I am now arriv'd to the laft Part of my. Indict: ment, where you play all your small Shot at me, because I have thought fic to be particular with an Actrefs. Some of you, pretend, that such a Choice has more Vanity than Love in it. Admit it has, yet, I shall never be asham’d to act upon fo honest and. universal a Principle.' What first set up a Coach and, Six, but Vanity My Lady might thew herself to as much Advantage in a Chariot and Two; and if my Lord would condescend now and then to beat the Hoof, as his Predecesors did before him, it would Bot be the worse for his Honour's Health. - What in. troduc'd Periwigs as big as Hay-cocks, when the Border, of venerable Memory, would have serv'd the Turn as well ; or what justifies those gigantick Grievances call'd Commodes, but Variety ? In Mort what furnishes Luxury, and sets off Magnificence, what plunders every Corner of the World, and puts us upon ransacking every Element, but this very fame Lnfpiren of all our Motions, for which you wisely con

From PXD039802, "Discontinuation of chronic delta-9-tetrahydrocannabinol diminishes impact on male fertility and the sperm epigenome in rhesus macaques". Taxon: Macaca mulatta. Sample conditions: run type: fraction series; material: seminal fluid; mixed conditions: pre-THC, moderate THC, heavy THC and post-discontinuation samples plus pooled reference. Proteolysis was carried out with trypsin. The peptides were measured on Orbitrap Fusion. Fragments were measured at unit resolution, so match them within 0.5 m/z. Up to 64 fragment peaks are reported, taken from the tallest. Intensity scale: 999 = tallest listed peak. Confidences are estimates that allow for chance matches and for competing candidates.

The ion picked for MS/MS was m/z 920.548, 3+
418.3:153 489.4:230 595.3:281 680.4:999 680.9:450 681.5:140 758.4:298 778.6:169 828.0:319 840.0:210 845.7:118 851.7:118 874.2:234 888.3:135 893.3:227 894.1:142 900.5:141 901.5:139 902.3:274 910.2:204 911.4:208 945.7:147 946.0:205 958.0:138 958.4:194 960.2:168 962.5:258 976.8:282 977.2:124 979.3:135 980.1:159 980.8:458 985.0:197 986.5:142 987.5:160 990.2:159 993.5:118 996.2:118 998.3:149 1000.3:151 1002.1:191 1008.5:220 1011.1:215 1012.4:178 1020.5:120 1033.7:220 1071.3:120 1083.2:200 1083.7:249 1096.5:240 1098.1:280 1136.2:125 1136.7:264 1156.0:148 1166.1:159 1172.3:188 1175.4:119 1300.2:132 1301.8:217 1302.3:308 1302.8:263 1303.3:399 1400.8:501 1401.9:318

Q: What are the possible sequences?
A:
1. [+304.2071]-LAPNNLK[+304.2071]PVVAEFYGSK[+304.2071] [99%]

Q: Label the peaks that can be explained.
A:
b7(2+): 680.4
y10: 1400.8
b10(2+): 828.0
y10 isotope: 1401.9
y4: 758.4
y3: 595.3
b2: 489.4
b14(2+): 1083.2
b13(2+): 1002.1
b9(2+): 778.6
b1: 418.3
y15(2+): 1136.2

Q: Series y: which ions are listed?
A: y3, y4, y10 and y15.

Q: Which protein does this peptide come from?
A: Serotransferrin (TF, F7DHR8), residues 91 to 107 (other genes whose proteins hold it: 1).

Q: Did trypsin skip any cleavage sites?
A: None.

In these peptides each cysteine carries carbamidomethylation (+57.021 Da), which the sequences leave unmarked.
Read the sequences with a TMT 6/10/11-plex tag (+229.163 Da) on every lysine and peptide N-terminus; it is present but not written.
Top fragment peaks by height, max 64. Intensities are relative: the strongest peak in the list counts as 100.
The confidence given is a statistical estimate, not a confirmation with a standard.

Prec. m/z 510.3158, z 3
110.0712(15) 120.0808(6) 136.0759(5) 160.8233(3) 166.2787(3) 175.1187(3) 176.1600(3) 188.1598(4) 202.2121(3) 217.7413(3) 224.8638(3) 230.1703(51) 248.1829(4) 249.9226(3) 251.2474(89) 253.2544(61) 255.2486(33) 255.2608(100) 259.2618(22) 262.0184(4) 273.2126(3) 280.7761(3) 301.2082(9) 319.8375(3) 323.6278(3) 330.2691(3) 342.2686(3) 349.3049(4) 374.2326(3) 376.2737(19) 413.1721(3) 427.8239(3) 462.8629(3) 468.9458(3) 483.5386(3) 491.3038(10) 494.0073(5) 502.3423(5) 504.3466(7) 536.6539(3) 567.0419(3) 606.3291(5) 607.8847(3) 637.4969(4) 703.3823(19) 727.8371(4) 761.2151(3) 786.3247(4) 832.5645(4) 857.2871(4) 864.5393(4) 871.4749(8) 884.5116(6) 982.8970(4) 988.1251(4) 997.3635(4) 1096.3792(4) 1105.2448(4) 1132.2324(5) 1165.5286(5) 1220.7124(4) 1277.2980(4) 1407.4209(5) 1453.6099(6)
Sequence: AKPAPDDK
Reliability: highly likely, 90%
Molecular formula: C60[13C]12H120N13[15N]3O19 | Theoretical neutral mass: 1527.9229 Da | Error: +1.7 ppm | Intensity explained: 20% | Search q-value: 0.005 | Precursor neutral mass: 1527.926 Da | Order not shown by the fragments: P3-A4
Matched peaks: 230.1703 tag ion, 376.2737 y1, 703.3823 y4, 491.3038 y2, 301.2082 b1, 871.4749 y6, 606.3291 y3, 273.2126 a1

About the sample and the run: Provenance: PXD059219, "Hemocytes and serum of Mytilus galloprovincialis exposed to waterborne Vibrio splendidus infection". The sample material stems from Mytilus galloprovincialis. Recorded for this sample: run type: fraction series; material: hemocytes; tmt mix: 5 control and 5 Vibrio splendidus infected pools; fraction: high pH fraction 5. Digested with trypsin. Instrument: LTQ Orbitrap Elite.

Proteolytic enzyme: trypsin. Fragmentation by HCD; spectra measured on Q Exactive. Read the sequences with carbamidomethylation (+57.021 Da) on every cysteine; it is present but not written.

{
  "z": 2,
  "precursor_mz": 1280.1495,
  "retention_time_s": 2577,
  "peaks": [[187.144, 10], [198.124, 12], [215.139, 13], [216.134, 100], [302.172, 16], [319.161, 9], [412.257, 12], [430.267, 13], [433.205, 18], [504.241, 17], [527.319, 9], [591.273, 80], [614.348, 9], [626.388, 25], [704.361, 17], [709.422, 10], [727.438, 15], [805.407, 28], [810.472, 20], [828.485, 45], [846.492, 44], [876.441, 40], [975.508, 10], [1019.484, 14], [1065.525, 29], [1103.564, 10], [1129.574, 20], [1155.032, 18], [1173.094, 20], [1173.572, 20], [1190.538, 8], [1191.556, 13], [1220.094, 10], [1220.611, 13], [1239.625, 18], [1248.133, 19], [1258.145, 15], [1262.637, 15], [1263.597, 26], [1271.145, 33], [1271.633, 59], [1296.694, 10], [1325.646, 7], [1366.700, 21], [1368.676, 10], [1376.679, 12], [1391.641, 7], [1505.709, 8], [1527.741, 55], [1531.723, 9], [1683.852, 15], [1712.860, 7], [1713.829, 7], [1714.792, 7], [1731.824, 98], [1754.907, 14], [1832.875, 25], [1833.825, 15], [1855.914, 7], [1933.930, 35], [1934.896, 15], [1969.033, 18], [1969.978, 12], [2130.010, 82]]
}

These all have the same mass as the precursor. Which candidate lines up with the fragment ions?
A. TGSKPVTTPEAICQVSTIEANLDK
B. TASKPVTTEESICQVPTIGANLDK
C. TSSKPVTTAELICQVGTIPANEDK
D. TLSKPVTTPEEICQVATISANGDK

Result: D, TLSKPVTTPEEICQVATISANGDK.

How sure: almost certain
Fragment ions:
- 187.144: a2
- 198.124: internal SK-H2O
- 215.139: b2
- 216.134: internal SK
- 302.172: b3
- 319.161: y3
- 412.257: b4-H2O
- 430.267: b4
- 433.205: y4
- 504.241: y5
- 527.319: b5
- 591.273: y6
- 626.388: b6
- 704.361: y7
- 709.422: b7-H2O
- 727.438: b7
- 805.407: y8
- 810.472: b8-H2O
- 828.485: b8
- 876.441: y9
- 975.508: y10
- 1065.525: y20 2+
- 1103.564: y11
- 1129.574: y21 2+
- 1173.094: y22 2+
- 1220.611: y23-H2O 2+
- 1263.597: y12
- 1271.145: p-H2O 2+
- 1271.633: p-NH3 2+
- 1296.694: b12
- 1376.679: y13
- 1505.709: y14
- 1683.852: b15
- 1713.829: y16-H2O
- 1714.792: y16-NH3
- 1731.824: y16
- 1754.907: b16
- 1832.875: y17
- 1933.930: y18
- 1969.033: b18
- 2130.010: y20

demn me? You may rail at Variety as long as you pleafe ; but I would not give a Farthing for a Wa mart whom all the Town does not desire to lýe with. For this Reason I would have her frequently seen by all the young Fellows, and my self, that enjoys her, pointed at in the Streets, and envy'd by all that know